In this article
- What is meant by Universal Credit and how it affects housing benefit
- What housing benefit is used for
- Who is eligible for housing benefit
Universal Credit is a benefit that will be introduced nationwide at the beginning of October 2013 to 2017.
What is Universal Credit?
Universal Credit is basically an-all-in-one benefit that replaces the 6 following benefits:
- Income-based Jobseeker’s Allowance
- Income-related Employment and Support Allowance
- Income Support
- Working Tax Credit
- Child Tax Credit
- Housing Benefit
Universal Credit will be paid once per month into your bank, building society or Post Office account. The idea behind the scheme, for those receiving housing benefit, is that you pay your landlord yourself from the money that goes straight into your account. This change in the way that benefits are paid is part of a government drive to encourage people to be more independent.
Housing benefit as it is now
Housing benefit is basically a benefit that helps you meet your rental payment each week or month (or whenever it is due). It can also help to pay for service charges or to cover caretaker costs. It isn’t meant to be used to pay for heating, hot water, lighting or cooking. Nor is it to help pay for any meals or food or care/support.
It is strictly to help you pay the rent if you rent a home or if you have a lease agreement in place under a shared ownership scheme. Housing benefit cannot be used to meet mortgage payments (though you can receive assistance in other ways for this).
Who is eligible for housing benefit?
Only one person per rented household can apply and receive housing benefit, though there are other circumstances where this can be different; for example, if someone who should pay the rent can’t because they are away or in hospital. There are other conditions in place if you are a student, in prison and aged over 35.
You can receive housing benefit if:
- You are the tenant of a rented house or your partner is
- You are on a low income
- You are claiming other benefits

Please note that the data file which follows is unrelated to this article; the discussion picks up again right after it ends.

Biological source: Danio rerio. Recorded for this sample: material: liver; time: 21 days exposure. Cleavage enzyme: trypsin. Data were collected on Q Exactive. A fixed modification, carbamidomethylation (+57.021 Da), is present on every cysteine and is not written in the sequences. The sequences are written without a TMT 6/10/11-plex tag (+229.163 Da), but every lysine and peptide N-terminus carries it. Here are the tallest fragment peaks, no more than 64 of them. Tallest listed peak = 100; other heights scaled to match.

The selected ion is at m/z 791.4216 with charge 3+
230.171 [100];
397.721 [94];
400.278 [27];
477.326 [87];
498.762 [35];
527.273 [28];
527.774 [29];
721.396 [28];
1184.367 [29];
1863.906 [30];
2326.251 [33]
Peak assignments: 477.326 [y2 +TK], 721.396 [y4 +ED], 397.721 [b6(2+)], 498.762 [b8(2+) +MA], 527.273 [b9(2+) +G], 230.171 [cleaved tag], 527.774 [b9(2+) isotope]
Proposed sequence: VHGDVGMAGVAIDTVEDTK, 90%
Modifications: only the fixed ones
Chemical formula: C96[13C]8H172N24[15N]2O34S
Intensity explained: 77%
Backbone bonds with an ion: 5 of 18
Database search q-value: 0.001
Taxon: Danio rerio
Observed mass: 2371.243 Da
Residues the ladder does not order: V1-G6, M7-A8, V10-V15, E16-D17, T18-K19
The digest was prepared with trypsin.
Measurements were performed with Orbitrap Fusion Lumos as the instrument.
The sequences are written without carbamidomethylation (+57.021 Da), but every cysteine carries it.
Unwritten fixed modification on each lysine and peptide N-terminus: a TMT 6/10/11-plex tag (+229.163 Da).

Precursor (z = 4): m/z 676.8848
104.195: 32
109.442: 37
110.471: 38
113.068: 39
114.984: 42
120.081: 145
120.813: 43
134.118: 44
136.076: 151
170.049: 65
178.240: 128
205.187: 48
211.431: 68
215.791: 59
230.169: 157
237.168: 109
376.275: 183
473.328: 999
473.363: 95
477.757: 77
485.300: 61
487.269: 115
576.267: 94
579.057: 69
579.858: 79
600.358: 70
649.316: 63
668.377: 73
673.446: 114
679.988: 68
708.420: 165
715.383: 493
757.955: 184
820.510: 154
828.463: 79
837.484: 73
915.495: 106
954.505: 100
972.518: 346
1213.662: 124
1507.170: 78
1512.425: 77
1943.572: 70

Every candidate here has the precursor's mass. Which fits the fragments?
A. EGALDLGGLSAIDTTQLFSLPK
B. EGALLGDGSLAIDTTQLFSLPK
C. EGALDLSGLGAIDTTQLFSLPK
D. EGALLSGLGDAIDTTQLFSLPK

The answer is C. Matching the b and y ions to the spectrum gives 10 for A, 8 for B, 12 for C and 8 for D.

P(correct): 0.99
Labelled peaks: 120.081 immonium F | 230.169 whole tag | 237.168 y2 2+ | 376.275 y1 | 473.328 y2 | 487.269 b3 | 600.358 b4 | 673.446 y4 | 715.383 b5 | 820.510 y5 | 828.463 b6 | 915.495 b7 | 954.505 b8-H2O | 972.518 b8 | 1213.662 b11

- You have less than £16,000 in savings
How to make a claim
Making a claim for housing benefit is fairly straightforward and can be done by applying in the following way:
- Using a housing benefit application form or applying in writing
- Contacting the benefits department of your council
- Applying online if your council has a system set up
Anyone who believes they may be entitled to receive housing benefit should apply as soon as they find themselves needing financial assistance. It is best to apply as soon as possible because processing applications almost invariably takes a few weeks and housing benefit is always paid a month in arrears.
Currently, if you live in social housing your housing benefit is paid directly to the landlord, who in this case is the council.
If you are renting from a private landlord, then the benefit goes to you first and it is your job to ensure you pay the landlord. However, it is possible to have the benefit go straight to the landlord if you request it. Or alternatively the council may decide that is the best arrangement if they think it in your best interests.
An important point to remember
The council might decide you are eligible to receive housing benefit – but that doesn’t mean you will necessarily get ALL of the rent you need. As stated above, it all depends on your income and other factors. If you are in work, you probably won’t get all of the rent paid.
However, if you currently receive other benefits and live in a council house, then you usually can expect all the rent to be covered. But bear in mind that may all change when Universal Credit is implemented nationwide.
Where to go for further help and advice
- Housing Benefit (and 5 other benefits) is going to be replaced by a new system called Universal Credit
- The change occurred in Cheshire and Greater Manchester in April 2013, and will be phased in across the UK from October 2013 to 2017
- You can still apply to your council for housing benefit via the normal methods – phone, writing or online
This article is provided as a guide. Any information should be used for research purposes and not as the base for taking legal action. The Tenants' Voice does not provide legal advice and our content does not constitute a client-solicitor relationship.
We advise all tenants to act respectfully with their landlords and letting agents and seek a peaceful resolution to problems with their rented property. For more information, explore the articles in our All advice category.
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